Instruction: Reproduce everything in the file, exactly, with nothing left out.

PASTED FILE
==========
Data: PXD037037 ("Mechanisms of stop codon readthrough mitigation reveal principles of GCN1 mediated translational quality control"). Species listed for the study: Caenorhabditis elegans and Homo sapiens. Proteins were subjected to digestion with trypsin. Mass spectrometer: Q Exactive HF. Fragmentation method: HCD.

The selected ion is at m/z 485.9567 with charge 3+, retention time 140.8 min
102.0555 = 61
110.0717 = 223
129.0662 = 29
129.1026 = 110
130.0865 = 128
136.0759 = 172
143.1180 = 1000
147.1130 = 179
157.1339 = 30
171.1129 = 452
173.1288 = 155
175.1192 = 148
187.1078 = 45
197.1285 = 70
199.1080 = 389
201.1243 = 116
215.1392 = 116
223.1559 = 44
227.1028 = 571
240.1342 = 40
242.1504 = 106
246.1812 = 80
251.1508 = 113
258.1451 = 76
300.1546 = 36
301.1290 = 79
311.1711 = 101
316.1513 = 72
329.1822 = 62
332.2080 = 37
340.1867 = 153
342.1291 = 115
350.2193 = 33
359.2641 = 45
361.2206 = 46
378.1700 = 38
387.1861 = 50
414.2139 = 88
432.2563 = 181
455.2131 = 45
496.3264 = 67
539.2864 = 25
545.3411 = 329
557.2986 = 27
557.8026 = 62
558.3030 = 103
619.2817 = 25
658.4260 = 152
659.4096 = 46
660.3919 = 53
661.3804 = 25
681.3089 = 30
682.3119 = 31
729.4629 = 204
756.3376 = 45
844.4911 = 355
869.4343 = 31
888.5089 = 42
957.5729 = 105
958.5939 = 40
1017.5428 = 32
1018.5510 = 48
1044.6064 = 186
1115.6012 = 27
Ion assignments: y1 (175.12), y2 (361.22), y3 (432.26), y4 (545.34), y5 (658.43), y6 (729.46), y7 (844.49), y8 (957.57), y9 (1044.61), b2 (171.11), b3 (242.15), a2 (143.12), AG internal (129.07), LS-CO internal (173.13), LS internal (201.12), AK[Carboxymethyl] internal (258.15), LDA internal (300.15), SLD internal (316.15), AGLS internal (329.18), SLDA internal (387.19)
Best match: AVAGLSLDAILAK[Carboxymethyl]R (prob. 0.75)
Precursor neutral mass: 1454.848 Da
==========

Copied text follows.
Data: PXD037037 ("Mechanisms of stop codon readthrough mitigation reveal principles of GCN1 mediated translational quality control"). Species listed for the study: Caenorhabditis elegans and Homo sapiens. Proteins were subjected to digestion with trypsin. Mass spectrometer: Q Exactive HF. Fragmentation method: HCD.

The selected ion is at m/z 485.9567 with charge 3+, retention time 140.8 min
102.0555 = 61
110.0717 = 223
129.0662 = 29
129.1026 = 110
130.0865 = 128
136.0759 = 172
143.1180 = 1000
147.1130 = 179
157.1339 = 30
171.1129 = 452
173.1288 = 155
175.1192 = 148
187.1078 = 45
197.1285 = 70
199.1080 = 389
201.1243 = 116
215.1392 = 116
223.1559 = 44
227.1028 = 571
240.1342 = 40
242.1504 = 106
246.1812 = 80
251.1508 = 113
258.1451 = 76
300.1546 = 36
301.1290 = 79
311.1711 = 101
316.1513 = 72
329.1822 = 62
332.2080 = 37
340.1867 = 153
342.1291 = 115
350.2193 = 33
359.2641 = 45
361.2206 = 46
378.1700 = 38
387.1861 = 50
414.2139 = 88
432.2563 = 181
455.2131 = 45
496.3264 = 67
539.2864 = 25
545.3411 = 329
557.2986 = 27
557.8026 = 62
558.3030 = 103
619.2817 = 25
658.4260 = 152
659.4096 = 46
660.3919 = 53
661.3804 = 25
681.3089 = 30
682.3119 = 31
729.4629 = 204
756.3376 = 45
844.4911 = 355
869.4343 = 31
888.5089 = 42
957.5729 = 105
958.5939 = 40
1017.5428 = 32
1018.5510 = 48
1044.6064 = 186
1115.6012 = 27
Ion assignments: y1 (175.12), y2 (361.22), y3 (432.26), y4 (545.34), y5 (658.43), y6 (729.46), y7 (844.49), y8 (957.57), y9 (1044.61), b2 (171.11), b3 (242.15), a2 (143.12), AG internal (129.07), LS-CO internal (173.13), LS internal (201.12), AK[Carboxymethyl] internal (258.15), LDA internal (300.15), SLD internal (316.15), AGLS internal (329.18), SLDA internal (387.19)
Best match: AVAGLSLDAILAK[Carboxymethyl]R (prob. 0.75)
Precursor neutral mass: 1454.848 Da